A programme of ambient, open-form, sonic and musical responses from a collective of jazz, electronic and classical musicians on the centennial of Arnold Schoenberg’s development of compositional serialism.
Across the many subgenres of contemporary classical, experimental rock and jazz through to the many paths of ambient, techno and noise music exploration – traces of serialist thought can still be intuited.
This evening’s concert offering will celebrate this legacy of sonic and musical diversity.
During the summer of 1923 in Vienna (100 years ago – which curiously was a relatively cool one when compared to those experienced in 1859 and 1957) the composer Arnold Schoenberg finally published his Piano Suite Op.25 on which he had been working since 1921 a period on which he was honing the craft of what became known as 12-tone technique, dodecaphony, or serialism. On the completion of his Piano Suite, he allegedly said to a fellow musician that he had “found something that will ensure the supremacy of German music for the next hundred years.”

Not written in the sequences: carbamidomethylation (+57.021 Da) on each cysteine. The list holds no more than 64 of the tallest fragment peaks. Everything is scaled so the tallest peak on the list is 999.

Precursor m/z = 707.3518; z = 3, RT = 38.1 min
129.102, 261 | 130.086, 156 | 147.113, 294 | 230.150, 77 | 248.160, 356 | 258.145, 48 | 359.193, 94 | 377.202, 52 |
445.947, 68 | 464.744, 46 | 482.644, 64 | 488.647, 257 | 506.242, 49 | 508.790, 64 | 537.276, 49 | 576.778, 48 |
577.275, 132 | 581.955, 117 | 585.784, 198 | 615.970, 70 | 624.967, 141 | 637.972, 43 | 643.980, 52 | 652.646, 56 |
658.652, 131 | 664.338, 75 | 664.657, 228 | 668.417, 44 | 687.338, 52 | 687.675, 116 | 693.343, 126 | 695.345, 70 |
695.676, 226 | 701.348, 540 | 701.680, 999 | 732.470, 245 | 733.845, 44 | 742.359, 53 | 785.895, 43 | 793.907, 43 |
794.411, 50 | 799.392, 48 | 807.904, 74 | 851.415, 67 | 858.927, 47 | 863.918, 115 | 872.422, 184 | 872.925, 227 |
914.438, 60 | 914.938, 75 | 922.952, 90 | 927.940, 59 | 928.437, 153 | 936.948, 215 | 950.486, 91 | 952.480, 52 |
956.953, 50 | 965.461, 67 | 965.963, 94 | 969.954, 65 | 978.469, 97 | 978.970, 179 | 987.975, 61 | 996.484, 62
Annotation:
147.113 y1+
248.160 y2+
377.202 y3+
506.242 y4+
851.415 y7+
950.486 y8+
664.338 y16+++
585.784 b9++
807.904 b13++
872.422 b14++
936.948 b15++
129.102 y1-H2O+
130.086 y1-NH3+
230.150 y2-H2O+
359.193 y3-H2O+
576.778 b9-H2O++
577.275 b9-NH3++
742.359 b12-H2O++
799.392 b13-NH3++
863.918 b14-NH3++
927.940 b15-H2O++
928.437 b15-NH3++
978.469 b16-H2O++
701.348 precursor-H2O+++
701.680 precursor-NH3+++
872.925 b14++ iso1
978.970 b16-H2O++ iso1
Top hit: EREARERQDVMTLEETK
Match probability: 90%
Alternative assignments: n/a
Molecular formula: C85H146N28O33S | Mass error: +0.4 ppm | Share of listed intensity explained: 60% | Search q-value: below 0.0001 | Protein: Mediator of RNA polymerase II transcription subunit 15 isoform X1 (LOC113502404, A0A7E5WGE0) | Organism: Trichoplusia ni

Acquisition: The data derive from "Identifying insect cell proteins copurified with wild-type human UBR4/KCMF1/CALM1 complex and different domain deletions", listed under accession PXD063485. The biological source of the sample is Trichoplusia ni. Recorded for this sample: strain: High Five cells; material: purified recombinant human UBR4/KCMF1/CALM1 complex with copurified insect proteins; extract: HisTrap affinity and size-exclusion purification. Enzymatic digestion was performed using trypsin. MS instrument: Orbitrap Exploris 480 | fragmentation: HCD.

This utterance in hindsight has a rather forbidding tone – given that 10 years later saw the rise of Hitler and Schoenberg being Jewish had to flee his beloved Vienna, spending the last 20 years of his life in the USA. However, during the century that has passed since that summer in Vienna the unforeseen consequences of Schoenberg’s ideas have had and continue to have far-reaching consequences for music around the world.
Schoenberg’s serial ideas, effectively attempted to democratise the elements of sound in order to explore fundamental relationships between sound and the psyche (Schoenberg was very well-acquainted with the ideas of a fellow Jewish Viennese citizen – Sigmund Freud) undoubtedly opened up a whole new universe of discovery for musical expression.